Recombinant human growth hormone (GH) is approved for treatment of children with idiopathic short stature, and endocrinologists often depend on algorithms to predict adult height. Because algorithm performance often is included in treatment decisions, we sought to evaluate agreement among height prediction formulas.


We identified 3 commonly used algorithms for height prediction, the Bayley-Pinneau, Roche-Wainer-Thissen, and Khamis-Roche methods. We constructed simulated samples of children with typical distributions of ages, heights, weights, bone ages, and parental heights seen in patients with idiopathic short stature, and we applied the algorithms to the simulated sample to determine whether predicted adult height was <160 cm for boys or <150 cm for girls (<1.2nd height percentiles for adults).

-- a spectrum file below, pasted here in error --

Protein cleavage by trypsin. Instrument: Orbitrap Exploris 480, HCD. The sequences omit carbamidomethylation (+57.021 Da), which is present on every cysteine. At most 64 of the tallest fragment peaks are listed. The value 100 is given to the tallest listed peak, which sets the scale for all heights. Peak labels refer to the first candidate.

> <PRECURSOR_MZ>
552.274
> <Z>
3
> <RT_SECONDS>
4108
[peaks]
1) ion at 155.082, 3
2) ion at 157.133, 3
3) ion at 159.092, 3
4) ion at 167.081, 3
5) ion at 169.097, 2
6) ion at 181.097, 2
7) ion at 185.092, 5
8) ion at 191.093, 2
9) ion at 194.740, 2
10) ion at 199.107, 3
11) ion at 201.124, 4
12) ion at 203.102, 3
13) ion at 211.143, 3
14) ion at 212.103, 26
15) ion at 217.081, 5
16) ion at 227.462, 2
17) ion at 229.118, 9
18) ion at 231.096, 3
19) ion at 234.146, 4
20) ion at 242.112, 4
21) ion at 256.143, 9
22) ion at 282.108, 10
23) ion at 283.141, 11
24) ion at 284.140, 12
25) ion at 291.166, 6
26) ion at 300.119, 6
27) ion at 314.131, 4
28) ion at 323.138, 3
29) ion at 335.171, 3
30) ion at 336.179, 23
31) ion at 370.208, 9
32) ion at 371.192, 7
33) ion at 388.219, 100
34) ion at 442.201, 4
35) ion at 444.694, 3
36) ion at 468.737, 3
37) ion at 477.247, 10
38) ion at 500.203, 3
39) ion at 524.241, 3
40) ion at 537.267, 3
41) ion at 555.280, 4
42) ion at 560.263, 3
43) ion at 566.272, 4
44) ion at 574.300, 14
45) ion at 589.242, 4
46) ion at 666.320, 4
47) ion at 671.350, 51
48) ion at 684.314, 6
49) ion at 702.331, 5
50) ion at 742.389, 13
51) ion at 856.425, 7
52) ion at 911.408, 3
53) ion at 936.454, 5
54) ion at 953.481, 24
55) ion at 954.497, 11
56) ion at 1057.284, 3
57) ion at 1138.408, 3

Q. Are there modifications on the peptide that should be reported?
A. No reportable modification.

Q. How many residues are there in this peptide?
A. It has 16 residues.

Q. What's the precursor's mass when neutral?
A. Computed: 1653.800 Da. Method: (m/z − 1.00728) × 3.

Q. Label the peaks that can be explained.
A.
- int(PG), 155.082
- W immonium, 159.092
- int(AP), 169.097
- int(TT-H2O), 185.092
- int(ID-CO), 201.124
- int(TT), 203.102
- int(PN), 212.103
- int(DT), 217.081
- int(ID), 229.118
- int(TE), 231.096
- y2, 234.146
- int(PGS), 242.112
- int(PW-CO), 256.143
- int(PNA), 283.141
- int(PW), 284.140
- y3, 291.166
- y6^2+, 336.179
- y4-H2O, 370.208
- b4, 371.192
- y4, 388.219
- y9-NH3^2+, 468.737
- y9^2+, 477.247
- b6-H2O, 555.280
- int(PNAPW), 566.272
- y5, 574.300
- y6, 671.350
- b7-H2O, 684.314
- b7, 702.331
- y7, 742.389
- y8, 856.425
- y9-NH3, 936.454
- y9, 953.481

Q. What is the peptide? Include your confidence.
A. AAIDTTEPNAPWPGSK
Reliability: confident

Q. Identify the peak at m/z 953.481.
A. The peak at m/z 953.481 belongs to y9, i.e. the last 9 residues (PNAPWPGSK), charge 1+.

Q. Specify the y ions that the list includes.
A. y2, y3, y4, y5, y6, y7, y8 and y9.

We found substantial disagreement among algorithms in the proportions of simulated cases with predicted adult heights of <1.2nd percentile, a cutoff value that may influence GH treatment decisions. With the Bayley-Pinneau formula, 43% of boys and 81% of girls had predicted adult heights below this threshold; with the Khamis-Roche method, only 3% of boys and 0.2% of girls had predicted heights of <1.2nd percentile. Roche-Wainer-Thissen predictions were between those values. Overall agreement of the methods was poor (κ = 0.21) for boys and negative for girls.


Wide variation exists among formulas used to predict adult heights. Because these algorithms may be used in decisions regarding whether to initiate GH treatment and assessment of the efficacy of GH in research trials, it is important for parents, pediatricians, and investigators to recognize the considerable variation involved in height predictions.

You do not currently have access to this content.